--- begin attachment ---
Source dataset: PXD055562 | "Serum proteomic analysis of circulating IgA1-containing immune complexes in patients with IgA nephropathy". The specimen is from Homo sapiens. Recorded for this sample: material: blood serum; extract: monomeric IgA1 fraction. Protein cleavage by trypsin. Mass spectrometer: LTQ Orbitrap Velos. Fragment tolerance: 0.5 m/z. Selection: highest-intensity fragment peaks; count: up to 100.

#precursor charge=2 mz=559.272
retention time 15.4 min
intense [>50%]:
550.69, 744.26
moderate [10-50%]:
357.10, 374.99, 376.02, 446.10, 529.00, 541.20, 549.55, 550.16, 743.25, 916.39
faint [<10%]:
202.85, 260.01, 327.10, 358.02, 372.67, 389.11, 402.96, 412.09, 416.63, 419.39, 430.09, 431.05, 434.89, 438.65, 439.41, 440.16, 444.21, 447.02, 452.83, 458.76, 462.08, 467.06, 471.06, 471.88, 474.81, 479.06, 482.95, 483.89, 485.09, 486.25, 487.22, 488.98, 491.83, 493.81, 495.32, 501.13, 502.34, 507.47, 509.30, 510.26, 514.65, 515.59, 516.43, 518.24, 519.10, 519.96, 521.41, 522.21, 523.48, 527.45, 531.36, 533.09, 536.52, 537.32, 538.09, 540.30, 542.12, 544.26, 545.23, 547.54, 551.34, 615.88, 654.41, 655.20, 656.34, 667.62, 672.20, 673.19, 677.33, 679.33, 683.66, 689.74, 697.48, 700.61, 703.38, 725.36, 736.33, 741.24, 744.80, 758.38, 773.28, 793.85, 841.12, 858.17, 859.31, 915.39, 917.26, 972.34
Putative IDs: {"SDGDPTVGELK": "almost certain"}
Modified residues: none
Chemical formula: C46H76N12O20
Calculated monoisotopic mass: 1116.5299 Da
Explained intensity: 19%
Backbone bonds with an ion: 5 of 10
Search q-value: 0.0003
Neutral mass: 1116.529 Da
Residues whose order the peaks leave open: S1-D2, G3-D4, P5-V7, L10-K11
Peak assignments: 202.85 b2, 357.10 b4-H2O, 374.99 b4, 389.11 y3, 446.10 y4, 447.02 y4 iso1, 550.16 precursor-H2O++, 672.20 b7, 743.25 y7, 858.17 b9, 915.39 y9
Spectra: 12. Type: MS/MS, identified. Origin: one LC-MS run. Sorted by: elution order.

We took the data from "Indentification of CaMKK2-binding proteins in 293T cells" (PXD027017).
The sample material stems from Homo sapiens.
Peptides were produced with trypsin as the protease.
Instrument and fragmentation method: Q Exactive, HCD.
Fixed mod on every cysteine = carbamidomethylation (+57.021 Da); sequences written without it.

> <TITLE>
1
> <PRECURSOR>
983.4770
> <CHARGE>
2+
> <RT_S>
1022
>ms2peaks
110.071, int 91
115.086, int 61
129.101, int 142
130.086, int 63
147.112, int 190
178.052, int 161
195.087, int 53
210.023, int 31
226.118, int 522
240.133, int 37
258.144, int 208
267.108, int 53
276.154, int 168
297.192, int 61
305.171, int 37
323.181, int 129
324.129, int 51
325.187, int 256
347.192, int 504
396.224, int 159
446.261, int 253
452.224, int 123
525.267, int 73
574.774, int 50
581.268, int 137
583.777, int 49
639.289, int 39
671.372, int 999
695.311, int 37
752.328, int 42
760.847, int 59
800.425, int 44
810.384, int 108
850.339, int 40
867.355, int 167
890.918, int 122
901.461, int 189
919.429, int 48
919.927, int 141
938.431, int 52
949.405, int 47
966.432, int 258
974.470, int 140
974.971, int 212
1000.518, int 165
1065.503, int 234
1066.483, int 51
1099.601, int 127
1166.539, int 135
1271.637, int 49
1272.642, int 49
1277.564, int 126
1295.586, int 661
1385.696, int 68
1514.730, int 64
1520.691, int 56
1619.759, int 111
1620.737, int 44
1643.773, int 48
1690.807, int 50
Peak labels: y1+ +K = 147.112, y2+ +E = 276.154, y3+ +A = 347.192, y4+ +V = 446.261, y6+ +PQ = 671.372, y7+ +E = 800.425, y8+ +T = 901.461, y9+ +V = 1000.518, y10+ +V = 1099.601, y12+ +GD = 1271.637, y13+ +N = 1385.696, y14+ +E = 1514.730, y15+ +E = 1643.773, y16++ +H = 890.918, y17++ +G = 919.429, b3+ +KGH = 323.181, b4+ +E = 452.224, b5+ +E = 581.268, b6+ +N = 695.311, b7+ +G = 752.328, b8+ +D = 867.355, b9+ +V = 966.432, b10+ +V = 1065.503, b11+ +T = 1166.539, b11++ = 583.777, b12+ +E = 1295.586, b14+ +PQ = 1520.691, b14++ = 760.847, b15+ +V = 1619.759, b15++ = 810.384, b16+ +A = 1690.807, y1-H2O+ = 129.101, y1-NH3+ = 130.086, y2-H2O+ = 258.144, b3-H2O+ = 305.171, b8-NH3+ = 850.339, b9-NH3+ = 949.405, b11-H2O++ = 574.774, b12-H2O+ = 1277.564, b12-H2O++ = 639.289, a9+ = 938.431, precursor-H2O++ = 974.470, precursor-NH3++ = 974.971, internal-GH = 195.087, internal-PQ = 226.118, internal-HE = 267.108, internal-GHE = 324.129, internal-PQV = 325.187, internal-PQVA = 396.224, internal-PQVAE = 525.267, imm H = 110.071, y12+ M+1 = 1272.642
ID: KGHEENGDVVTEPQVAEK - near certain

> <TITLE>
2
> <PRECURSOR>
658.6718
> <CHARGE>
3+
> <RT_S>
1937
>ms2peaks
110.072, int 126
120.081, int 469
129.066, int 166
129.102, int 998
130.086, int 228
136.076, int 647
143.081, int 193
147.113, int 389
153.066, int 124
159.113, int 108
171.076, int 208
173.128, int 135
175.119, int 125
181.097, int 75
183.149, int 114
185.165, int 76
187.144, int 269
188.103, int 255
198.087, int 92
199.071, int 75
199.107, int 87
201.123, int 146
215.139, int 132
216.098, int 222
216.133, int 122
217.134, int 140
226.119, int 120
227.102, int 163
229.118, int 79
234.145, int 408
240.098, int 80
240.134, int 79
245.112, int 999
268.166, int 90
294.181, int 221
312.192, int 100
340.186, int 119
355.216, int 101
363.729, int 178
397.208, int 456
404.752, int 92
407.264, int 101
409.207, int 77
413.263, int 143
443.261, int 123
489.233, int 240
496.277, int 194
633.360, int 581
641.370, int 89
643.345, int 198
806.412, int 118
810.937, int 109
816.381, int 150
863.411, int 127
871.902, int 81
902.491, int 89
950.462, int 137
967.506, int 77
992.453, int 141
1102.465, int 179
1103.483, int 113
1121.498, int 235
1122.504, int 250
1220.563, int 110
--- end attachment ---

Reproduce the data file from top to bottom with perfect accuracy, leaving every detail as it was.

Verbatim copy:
Source dataset: PXD055562 | "Serum proteomic analysis of circulating IgA1-containing immune complexes in patients with IgA nephropathy". The specimen is from Homo sapiens. Recorded for this sample: material: blood serum; extract: monomeric IgA1 fraction. Protein cleavage by trypsin. Mass spectrometer: LTQ Orbitrap Velos. Fragment tolerance: 0.5 m/z. Selection: highest-intensity fragment peaks; count: up to 100.

#precursor charge=2 mz=559.272
retention time 15.4 min
intense [>50%]:
550.69, 744.26
moderate [10-50%]:
357.10, 374.99, 376.02, 446.10, 529.00, 541.20, 549.55, 550.16, 743.25, 916.39
faint [<10%]:
202.85, 260.01, 327.10, 358.02, 372.67, 389.11, 402.96, 412.09, 416.63, 419.39, 430.09, 431.05, 434.89, 438.65, 439.41, 440.16, 444.21, 447.02, 452.83, 458.76, 462.08, 467.06, 471.06, 471.88, 474.81, 479.06, 482.95, 483.89, 485.09, 486.25, 487.22, 488.98, 491.83, 493.81, 495.32, 501.13, 502.34, 507.47, 509.30, 510.26, 514.65, 515.59, 516.43, 518.24, 519.10, 519.96, 521.41, 522.21, 523.48, 527.45, 531.36, 533.09, 536.52, 537.32, 538.09, 540.30, 542.12, 544.26, 545.23, 547.54, 551.34, 615.88, 654.41, 655.20, 656.34, 667.62, 672.20, 673.19, 677.33, 679.33, 683.66, 689.74, 697.48, 700.61, 703.38, 725.36, 736.33, 741.24, 744.80, 758.38, 773.28, 793.85, 841.12, 858.17, 859.31, 915.39, 917.26, 972.34
Putative IDs: {"SDGDPTVGELK": "almost certain"}
Modified residues: none
Chemical formula: C46H76N12O20
Calculated monoisotopic mass: 1116.5299 Da
Explained intensity: 19%
Backbone bonds with an ion: 5 of 10
Search q-value: 0.0003
Neutral mass: 1116.529 Da
Residues whose order the peaks leave open: S1-D2, G3-D4, P5-V7, L10-K11
Peak assignments: 202.85 b2, 357.10 b4-H2O, 374.99 b4, 389.11 y3, 446.10 y4, 447.02 y4 iso1, 550.16 precursor-H2O++, 672.20 b7, 743.25 y7, 858.17 b9, 915.39 y9
Spectra: 12. Type: MS/MS, identified. Origin: one LC-MS run. Sorted by: elution order.

We took the data from "Indentification of CaMKK2-binding proteins in 293T cells" (PXD027017).
The sample material stems from Homo sapiens.
Peptides were produced with trypsin as the protease.
Instrument and fragmentation method: Q Exactive, HCD.
Fixed mod on every cysteine = carbamidomethylation (+57.021 Da); sequences written without it.

> <TITLE>
1
> <PRECURSOR>
983.4770
> <CHARGE>
2+
> <RT_S>
1022
>ms2peaks
110.071, int 91
115.086, int 61
129.101, int 142
130.086, int 63
147.112, int 190
178.052, int 161
195.087, int 53
210.023, int 31
226.118, int 522
240.133, int 37
258.144, int 208
267.108, int 53
276.154, int 168
297.192, int 61
305.171, int 37
323.181, int 129
324.129, int 51
325.187, int 256
347.192, int 504
396.224, int 159
446.261, int 253
452.224, int 123
525.267, int 73
574.774, int 50
581.268, int 137
583.777, int 49
639.289, int 39
671.372, int 999
695.311, int 37
752.328, int 42
760.847, int 59
800.425, int 44
810.384, int 108
850.339, int 40
867.355, int 167
890.918, int 122
901.461, int 189
919.429, int 48
919.927, int 141
938.431, int 52
949.405, int 47
966.432, int 258
974.470, int 140
974.971, int 212
1000.518, int 165
1065.503, int 234
1066.483, int 51
1099.601, int 127
1166.539, int 135
1271.637, int 49
1272.642, int 49
1277.564, int 126
1295.586, int 661
1385.696, int 68
1514.730, int 64
1520.691, int 56
1619.759, int 111
1620.737, int 44
1643.773, int 48
1690.807, int 50
Peak labels: y1+ +K = 147.112, y2+ +E = 276.154, y3+ +A = 347.192, y4+ +V = 446.261, y6+ +PQ = 671.372, y7+ +E = 800.425, y8+ +T = 901.461, y9+ +V = 1000.518, y10+ +V = 1099.601, y12+ +GD = 1271.637, y13+ +N = 1385.696, y14+ +E = 1514.730, y15+ +E = 1643.773, y16++ +H = 890.918, y17++ +G = 919.429, b3+ +KGH = 323.181, b4+ +E = 452.224, b5+ +E = 581.268, b6+ +N = 695.311, b7+ +G = 752.328, b8+ +D = 867.355, b9+ +V = 966.432, b10+ +V = 1065.503, b11+ +T = 1166.539, b11++ = 583.777, b12+ +E = 1295.586, b14+ +PQ = 1520.691, b14++ = 760.847, b15+ +V = 1619.759, b15++ = 810.384, b16+ +A = 1690.807, y1-H2O+ = 129.101, y1-NH3+ = 130.086, y2-H2O+ = 258.144, b3-H2O+ = 305.171, b8-NH3+ = 850.339, b9-NH3+ = 949.405, b11-H2O++ = 574.774, b12-H2O+ = 1277.564, b12-H2O++ = 639.289, a9+ = 938.431, precursor-H2O++ = 974.470, precursor-NH3++ = 974.971, internal-GH = 195.087, internal-PQ = 226.118, internal-HE = 267.108, internal-GHE = 324.129, internal-PQV = 325.187, internal-PQVA = 396.224, internal-PQVAE = 525.267, imm H = 110.071, y12+ M+1 = 1272.642
ID: KGHEENGDVVTEPQVAEK - near certain

> <TITLE>
2
> <PRECURSOR>
658.6718
> <CHARGE>
3+
> <RT_S>
1937
>ms2peaks
110.072, int 126
120.081, int 469
129.066, int 166
129.102, int 998
130.086, int 228
136.076, int 647
143.081, int 193
147.113, int 389
153.066, int 124
159.113, int 108
171.076, int 208
173.128, int 135
175.119, int 125
181.097, int 75
183.149, int 114
185.165, int 76
187.144, int 269
188.103, int 255
198.087, int 92
199.071, int 75
199.107, int 87
201.123, int 146
215.139, int 132
216.098, int 222
216.133, int 122
217.134, int 140
226.119, int 120
227.102, int 163
229.118, int 79
234.145, int 408
240.098, int 80
240.134, int 79
245.112, int 999
268.166, int 90
294.181, int 221
312.192, int 100
340.186, int 119
355.216, int 101
363.729, int 178
397.208, int 456
404.752, int 92
407.264, int 101
409.207, int 77
413.263, int 143
443.261, int 123
489.233, int 240
496.277, int 194
633.360, int 581
641.370, int 89
643.345, int 198
806.412, int 118
810.937, int 109
816.381, int 150
863.411, int 127
871.902, int 81
902.491, int 89
950.462, int 137
967.506, int 77
992.453, int 141
1102.465, int 179
1103.483, int 113
1121.498, int 235
1122.504, int 250
1220.563, int 110